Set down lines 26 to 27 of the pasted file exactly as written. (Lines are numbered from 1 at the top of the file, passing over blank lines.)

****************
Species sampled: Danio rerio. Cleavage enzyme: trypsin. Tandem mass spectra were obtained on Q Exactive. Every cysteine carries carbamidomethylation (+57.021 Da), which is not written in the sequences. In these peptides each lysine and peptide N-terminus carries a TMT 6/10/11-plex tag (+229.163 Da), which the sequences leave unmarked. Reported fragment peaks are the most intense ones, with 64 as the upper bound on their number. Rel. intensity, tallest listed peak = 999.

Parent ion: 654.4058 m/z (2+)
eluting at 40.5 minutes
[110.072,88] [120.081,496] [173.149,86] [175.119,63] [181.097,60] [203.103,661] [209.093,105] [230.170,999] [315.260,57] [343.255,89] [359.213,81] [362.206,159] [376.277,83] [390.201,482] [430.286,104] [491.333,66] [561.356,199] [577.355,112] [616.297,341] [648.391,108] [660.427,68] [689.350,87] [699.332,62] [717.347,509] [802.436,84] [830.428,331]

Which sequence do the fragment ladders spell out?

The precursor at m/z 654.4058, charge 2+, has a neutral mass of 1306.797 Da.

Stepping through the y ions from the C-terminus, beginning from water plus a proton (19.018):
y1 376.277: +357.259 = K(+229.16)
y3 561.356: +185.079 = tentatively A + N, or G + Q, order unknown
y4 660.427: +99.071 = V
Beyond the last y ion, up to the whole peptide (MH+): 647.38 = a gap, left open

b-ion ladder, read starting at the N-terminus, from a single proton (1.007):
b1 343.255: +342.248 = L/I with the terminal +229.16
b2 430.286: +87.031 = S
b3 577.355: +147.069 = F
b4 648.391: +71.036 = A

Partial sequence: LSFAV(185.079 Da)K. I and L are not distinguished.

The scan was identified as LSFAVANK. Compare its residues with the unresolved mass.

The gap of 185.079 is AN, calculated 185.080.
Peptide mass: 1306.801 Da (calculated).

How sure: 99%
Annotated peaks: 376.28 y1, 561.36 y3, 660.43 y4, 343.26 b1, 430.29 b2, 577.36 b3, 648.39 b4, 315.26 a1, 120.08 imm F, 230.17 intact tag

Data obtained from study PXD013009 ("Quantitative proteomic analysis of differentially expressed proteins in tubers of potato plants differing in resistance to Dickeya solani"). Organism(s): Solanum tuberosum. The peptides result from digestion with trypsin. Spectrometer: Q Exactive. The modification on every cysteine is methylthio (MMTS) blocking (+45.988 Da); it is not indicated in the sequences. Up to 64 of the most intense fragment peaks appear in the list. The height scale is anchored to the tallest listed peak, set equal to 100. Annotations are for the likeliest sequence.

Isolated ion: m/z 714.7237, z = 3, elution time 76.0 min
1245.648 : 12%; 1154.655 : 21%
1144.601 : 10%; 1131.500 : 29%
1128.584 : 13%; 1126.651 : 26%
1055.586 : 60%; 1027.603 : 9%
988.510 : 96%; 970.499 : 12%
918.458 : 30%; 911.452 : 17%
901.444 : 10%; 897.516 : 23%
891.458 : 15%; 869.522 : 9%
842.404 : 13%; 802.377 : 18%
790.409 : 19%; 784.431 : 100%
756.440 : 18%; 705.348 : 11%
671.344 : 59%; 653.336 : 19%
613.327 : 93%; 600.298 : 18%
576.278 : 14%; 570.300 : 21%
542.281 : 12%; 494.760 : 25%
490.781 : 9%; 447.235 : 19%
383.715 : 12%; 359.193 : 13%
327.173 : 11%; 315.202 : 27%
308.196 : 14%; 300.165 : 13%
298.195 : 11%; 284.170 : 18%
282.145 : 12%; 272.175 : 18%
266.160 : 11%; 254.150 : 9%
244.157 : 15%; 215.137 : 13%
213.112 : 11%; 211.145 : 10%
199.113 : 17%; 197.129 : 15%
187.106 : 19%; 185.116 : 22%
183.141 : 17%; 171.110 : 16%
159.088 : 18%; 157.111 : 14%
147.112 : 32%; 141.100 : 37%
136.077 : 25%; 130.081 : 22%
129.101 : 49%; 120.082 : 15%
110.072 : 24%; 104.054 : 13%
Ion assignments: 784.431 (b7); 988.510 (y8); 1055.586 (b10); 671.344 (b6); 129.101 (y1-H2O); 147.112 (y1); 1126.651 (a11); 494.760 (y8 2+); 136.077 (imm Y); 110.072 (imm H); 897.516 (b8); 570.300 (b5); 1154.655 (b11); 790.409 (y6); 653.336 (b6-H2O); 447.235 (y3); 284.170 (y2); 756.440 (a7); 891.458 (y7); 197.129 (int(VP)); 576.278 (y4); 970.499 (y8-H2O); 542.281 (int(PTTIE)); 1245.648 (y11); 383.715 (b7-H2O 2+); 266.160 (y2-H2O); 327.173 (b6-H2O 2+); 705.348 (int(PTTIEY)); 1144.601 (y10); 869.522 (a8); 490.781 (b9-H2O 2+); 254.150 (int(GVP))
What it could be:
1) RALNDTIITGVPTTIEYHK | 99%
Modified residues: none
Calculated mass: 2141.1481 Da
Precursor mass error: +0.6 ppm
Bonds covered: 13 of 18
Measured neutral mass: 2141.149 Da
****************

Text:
1144.601 : 10%; 1131.500 : 29%
1128.584 : 13%; 1126.651 : 26%